TPC Benchmarks Track Energy Usage Now, Too
February 8, 2010 Timothy Prickett Morgan
The members of the Transcation Processing Council last week ratified and announced a new add-on feature of the popular TPC suite of tests for measuring online transaction processing and data warehousing performance. For years, the TPC tests have measured performance and bang for the buck. But now, thanks to the TPC-Energy specification, vendors now have a consistent way to measure, audit, and report how the systems they test consume energy as they run benchmarks.
According to Mike Nikolaiev, who is the manager of the systems performance unit at Hewlett-Packard and chaired the TPC-Energy committee, this is the first specification that was ratified unanimously in the history of the TPC. So there appears to be universal enthusiasm for measuring energy consumption by systems among the 24 server, storage, operating system, and database vendors who make up the consortium. My guess is they are all hoping they can prove they give the best performance per watt or the best dollar per transaction or query per watt, and this is another arrow in the sales quiver.
And, more significantly, just because vendors ratify a spec doesn’t mean they will use it. The TPC-Energy spec is an overlay of the existing TPC-C online transaction processing test (which has been used since 1992) and the relatively new (since early 2007) and still fairly unpopular TPC-E OLTP test; energy consumption can be added to TPC-H data warehousing benchmark tests, too.
As previously reported in The Four Hundred, the Standard Performance Evaluation Corporation started adding power consumption measurement to its Web serving and Java application benchmarks. While this is all well and good, the SPEC tests are really CPU-level tests, not system level tests, and they also do not require full parts lists and pricing for the entire system under test. Moreover, the TPC has very stringent and independent auditing requirements. Both tests have their limits. The SPEC tests are relatively easy and inexpensive to run, while the TPC tests are expensive and, with the TPC-C test in particular, some vendors have claimed that the application is too simple to stress today’s very powerful systems and others point fingers and say that their peers are gaming the benchmarks. (What? An IT vendor that exaggerates performance and shows unrealistic configurations or discounts? I am shocked, just shocked. . . .)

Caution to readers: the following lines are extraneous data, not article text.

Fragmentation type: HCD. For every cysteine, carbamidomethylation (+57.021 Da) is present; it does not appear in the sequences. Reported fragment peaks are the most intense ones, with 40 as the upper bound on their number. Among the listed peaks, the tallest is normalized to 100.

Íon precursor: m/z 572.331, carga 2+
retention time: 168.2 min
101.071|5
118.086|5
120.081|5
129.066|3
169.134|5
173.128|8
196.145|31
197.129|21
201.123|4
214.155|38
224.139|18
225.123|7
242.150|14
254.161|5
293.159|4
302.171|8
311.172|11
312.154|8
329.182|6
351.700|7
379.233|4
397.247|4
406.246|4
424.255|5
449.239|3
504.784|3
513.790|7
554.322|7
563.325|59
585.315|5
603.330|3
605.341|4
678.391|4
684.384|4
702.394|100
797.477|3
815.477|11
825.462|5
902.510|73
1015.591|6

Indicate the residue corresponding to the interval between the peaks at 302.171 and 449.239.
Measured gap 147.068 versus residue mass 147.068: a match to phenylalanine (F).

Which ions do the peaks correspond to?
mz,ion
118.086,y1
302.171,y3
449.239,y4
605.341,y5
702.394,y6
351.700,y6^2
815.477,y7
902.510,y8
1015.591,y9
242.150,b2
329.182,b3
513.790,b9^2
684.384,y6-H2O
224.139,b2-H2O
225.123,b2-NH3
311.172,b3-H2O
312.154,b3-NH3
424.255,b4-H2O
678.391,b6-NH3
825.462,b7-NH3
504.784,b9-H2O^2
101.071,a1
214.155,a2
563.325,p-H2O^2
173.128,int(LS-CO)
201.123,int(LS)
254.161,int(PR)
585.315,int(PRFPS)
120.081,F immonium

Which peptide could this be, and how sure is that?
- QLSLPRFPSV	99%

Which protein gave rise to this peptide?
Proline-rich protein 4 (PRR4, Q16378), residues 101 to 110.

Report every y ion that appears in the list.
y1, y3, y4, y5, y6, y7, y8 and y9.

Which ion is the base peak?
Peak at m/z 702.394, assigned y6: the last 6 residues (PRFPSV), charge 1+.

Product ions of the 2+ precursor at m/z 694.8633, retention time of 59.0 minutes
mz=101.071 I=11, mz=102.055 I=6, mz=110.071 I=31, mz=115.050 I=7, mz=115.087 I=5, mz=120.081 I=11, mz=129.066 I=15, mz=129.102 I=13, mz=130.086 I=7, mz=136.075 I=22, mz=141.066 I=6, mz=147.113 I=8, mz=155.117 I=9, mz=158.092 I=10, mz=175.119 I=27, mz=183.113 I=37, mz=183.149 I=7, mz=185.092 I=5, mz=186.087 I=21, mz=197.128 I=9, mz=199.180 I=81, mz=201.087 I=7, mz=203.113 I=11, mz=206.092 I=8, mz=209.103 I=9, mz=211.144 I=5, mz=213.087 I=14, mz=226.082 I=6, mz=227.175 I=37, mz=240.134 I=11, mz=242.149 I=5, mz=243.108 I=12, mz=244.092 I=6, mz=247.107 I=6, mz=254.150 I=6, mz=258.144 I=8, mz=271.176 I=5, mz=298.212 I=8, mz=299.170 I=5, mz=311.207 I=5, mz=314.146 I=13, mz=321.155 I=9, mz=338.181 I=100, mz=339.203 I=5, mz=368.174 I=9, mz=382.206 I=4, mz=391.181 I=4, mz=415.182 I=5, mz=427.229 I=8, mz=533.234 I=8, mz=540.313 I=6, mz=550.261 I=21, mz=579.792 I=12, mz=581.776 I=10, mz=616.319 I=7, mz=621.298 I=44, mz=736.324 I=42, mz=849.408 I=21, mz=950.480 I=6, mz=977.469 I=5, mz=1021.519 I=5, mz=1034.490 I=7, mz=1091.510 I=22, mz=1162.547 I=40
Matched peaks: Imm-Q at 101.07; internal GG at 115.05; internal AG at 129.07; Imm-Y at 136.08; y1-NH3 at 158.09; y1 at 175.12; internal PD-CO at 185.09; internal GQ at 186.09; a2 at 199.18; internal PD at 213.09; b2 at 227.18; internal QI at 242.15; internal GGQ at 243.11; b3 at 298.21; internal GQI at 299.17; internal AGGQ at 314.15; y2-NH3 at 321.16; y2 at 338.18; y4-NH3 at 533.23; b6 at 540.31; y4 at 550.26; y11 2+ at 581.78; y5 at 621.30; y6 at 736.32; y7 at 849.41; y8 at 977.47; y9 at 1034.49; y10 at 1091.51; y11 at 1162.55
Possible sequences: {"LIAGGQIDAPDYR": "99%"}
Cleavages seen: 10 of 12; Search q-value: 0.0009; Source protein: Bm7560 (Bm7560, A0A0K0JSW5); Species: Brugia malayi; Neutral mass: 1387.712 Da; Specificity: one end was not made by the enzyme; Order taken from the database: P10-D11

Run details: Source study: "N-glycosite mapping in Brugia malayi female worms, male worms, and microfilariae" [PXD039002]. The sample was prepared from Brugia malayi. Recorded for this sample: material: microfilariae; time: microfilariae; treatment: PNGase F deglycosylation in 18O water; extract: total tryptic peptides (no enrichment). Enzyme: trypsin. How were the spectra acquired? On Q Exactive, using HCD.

To help cut down on gaming on power measurement on the TPC tests, the consortium came up with a single set of tools for monitoring energy usage and capturing the data as systems run their tests called, appropriately enough, the Energy Measuring System. As part of the energy spec, vendors have to have the air intake to their server and storage systems at a minimum ambient temperature of 20 degrees Celsius, which means you can’t supercool the data center itself to help the server work harder and run cooler as it does so.
The TPC expects the first tests using the TPC-Energy spec to come out in the next month or two. It would be great to see IBM‘s i/OS machinery be the first to use the TPC-Energy spec, which would be particularly appropriate since the AS/400-E systems from 1992 were the first servers ever to use the TPC-C OLTP test. I would love to see a test that showed how much less energy green-screen, compiled RPG applications use compared to uncompiled Java and PHP workloads on the test. And how much less iron it takes to do the work. I think this would be truly hilarious–and perhaps even useful.